A taboo was broken in Saudi Arabia this weekend when women voted for the first timeAt least 17 women were elected in Saturday’s municipal council elections, a state-run news site reported Sunday.

More than 900 women registered as candidates, and about 130,000 women registered to vote, compared with 1.36 million men. During the campaign female candidates were allowed to speak only to female audiences. It was left to men to represent female candidates before male voters, and candidates were not allowed to use their pictures in their campaign materials. King Abdullah promised in 2011 to extend to women the right to vote and stand as candidates in municipal elections–the local councils are the only popularly elected bodies in Saudi Arabia’s monarchy–and his successor, King Salman, made good on the pledge. It was another major advance when King Abdullah appointed 30 women to the Consultative Assembly, known as Majlis al-Shura, in 2013. The council serves as an advisory body to the king; it can propose laws but not enact or enforce them.

Women’s participation in this weekend’s elections is an important step in the struggle for women’s rights in Saudi Arabia, but formidable obstacles remain. Just before King Abdullah’s announcement regarding women and municipal elections, Saudi Arabia’s highest religious authority, its grand mufti, deemed women’s involvement in politics as “opening the door to evil.” It remains to be seen whether male-female segregation will prevail in the councils, which have limited say in local government; in the Shura, men and women go into the building through separate entrances and sit separately.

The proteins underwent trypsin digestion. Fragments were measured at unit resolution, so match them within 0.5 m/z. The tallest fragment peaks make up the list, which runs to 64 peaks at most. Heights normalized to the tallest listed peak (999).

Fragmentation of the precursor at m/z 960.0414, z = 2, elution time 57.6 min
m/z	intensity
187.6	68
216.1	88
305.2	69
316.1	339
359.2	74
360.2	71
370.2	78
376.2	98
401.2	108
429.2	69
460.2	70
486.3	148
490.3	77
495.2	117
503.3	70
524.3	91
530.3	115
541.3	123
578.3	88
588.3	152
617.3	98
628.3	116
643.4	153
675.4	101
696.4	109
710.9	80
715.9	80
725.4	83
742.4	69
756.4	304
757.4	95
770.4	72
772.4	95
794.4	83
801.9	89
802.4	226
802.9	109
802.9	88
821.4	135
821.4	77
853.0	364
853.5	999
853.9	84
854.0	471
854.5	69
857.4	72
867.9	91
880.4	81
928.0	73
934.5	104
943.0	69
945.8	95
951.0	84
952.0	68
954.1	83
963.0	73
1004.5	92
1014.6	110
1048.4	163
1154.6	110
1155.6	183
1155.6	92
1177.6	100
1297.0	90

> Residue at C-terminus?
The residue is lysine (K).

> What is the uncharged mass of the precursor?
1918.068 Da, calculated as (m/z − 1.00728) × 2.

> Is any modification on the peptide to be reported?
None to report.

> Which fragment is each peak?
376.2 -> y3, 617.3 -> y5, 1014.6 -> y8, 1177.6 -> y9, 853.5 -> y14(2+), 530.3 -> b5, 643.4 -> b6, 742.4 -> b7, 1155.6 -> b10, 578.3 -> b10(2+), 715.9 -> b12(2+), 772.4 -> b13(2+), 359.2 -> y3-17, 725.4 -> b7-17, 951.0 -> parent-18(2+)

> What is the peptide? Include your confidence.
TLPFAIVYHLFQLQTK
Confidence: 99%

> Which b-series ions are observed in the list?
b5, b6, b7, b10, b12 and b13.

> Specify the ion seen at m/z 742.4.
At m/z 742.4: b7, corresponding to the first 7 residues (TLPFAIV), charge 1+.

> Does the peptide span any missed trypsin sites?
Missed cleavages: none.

For women, the progressiveness of Saudi society remains strictly limited. Women do not have the right to seek a divorce. Polygamy is legal; in divorces, custody of children is invariably granted to the father.  There is no minimum age of marriage for girls. Women need the permission of a spouse, their father, or a male guardian to work or to apply for a passport; when a passport is granted, a woman’s male guardian is the one to pick it up. Until a few years ago, women could not have identity cards. A recent law allows widowed and divorced Saudi women to get a family identity card that allows a mother to register her children in school or permit medical procedures without a male guardian’s permission.

When it comes to women’s rights, Saudi Arabia lags well behind other Arab countries in the Middle East and North Africa, including the kingdom’s conservative neighbors in the Persian Gulf. In many of these countries, women are members of parliament, Cabinet ministers, and ambassadors. Women can drive cars and dress as they like. The contrast to Saudi Arabia is striking.

Granted, Saudi Arabia has taken some long overdue steps. But the kingdom still has a long way to go before women achieve a minimum of rights.

The opinions expressed here are solely those of the author.

This article was originally published in The Wall Street Journal's Think Tank blog.